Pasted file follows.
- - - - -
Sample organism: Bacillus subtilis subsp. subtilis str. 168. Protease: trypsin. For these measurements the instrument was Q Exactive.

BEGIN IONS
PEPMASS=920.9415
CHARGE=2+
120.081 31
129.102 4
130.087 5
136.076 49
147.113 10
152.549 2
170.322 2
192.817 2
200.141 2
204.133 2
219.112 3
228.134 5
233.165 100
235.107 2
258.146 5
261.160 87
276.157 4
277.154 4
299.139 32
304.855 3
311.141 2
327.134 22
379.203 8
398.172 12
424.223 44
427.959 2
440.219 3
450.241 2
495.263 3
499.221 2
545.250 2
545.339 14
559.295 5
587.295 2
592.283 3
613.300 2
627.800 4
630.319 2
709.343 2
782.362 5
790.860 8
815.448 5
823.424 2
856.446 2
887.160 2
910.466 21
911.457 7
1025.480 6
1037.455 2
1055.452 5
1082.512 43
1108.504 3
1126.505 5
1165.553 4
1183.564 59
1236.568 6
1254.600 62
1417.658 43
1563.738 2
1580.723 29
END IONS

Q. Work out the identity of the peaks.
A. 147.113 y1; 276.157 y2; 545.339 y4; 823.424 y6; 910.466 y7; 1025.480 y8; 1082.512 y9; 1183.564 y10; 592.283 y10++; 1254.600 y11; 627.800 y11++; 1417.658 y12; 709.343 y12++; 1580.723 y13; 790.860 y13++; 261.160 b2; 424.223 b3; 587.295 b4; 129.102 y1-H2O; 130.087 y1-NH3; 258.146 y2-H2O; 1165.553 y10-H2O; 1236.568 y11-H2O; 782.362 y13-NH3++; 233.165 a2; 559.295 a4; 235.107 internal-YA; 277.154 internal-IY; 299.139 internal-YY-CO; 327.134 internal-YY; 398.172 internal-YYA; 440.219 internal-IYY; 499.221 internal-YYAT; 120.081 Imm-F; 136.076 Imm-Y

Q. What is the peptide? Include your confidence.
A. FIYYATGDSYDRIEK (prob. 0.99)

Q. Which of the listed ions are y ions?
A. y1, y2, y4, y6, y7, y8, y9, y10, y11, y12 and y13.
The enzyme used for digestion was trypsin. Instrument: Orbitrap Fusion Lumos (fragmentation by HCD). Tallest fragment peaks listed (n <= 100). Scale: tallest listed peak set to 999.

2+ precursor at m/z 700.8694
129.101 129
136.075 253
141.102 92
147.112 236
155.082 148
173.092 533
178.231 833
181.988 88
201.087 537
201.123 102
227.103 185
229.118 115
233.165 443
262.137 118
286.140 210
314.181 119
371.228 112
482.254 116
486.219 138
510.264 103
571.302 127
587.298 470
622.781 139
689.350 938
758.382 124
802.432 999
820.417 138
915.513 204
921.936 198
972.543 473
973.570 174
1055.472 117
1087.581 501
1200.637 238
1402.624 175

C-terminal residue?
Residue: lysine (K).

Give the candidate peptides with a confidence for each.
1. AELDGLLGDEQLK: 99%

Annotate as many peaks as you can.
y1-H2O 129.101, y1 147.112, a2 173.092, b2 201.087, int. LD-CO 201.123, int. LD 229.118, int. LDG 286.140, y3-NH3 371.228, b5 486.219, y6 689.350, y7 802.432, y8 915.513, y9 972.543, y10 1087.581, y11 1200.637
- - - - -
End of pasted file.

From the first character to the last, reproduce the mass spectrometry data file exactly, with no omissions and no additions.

Sample organism: Bacillus subtilis subsp. subtilis str. 168. Protease: trypsin. For these measurements the instrument was Q Exactive.

BEGIN IONS
PEPMASS=920.9415
CHARGE=2+
120.081 31
129.102 4
130.087 5
136.076 49
147.113 10
152.549 2
170.322 2
192.817 2
200.141 2
204.133 2
219.112 3
228.134 5
233.165 100
235.107 2
258.146 5
261.160 87
276.157 4
277.154 4
299.139 32
304.855 3
311.141 2
327.134 22
379.203 8
398.172 12
424.223 44
427.959 2
440.219 3
450.241 2
495.263 3
499.221 2
545.250 2
545.339 14
559.295 5
587.295 2
592.283 3
613.300 2
627.800 4
630.319 2
709.343 2
782.362 5
790.860 8
815.448 5
823.424 2
856.446 2
887.160 2
910.466 21
911.457 7
1025.480 6
1037.455 2
1055.452 5
1082.512 43
1108.504 3
1126.505 5
1165.553 4
1183.564 59
1236.568 6
1254.600 62
1417.658 43
1563.738 2
1580.723 29
END IONS

Q. Work out the identity of the peaks.
A. 147.113 y1; 276.157 y2; 545.339 y4; 823.424 y6; 910.466 y7; 1025.480 y8; 1082.512 y9; 1183.564 y10; 592.283 y10++; 1254.600 y11; 627.800 y11++; 1417.658 y12; 709.343 y12++; 1580.723 y13; 790.860 y13++; 261.160 b2; 424.223 b3; 587.295 b4; 129.102 y1-H2O; 130.087 y1-NH3; 258.146 y2-H2O; 1165.553 y10-H2O; 1236.568 y11-H2O; 782.362 y13-NH3++; 233.165 a2; 559.295 a4; 235.107 internal-YA; 277.154 internal-IY; 299.139 internal-YY-CO; 327.134 internal-YY; 398.172 internal-YYA; 440.219 internal-IYY; 499.221 internal-YYAT; 120.081 Imm-F; 136.076 Imm-Y

Q. What is the peptide? Include your confidence.
A. FIYYATGDSYDRIEK (prob. 0.99)

Q. Which of the listed ions are y ions?
A. y1, y2, y4, y6, y7, y8, y9, y10, y11, y12 and y13.
The enzyme used for digestion was trypsin. Instrument: Orbitrap Fusion Lumos (fragmentation by HCD). Tallest fragment peaks listed (n <= 100). Scale: tallest listed peak set to 999.

2+ precursor at m/z 700.8694
129.101 129
136.075 253
141.102 92
147.112 236
155.082 148
173.092 533
178.231 833
181.988 88
201.087 537
201.123 102
227.103 185
229.118 115
233.165 443
262.137 118
286.140 210
314.181 119
371.228 112
482.254 116
486.219 138
510.264 103
571.302 127
587.298 470
622.781 139
689.350 938
758.382 124
802.432 999
820.417 138
915.513 204
921.936 198
972.543 473
973.570 174
1055.472 117
1087.581 501
1200.637 238
1402.624 175

C-terminal residue?
Residue: lysine (K).

Give the candidate peptides with a confidence for each.
1. AELDGLLGDEQLK: 99%

Annotate as many peaks as you can.
y1-H2O 129.101, y1 147.112, a2 173.092, b2 201.087, int. LD-CO 201.123, int. LD 229.118, int. LDG 286.140, y3-NH3 371.228, b5 486.219, y6 689.350, y7 802.432, y8 915.513, y9 972.543, y10 1087.581, y11 1200.637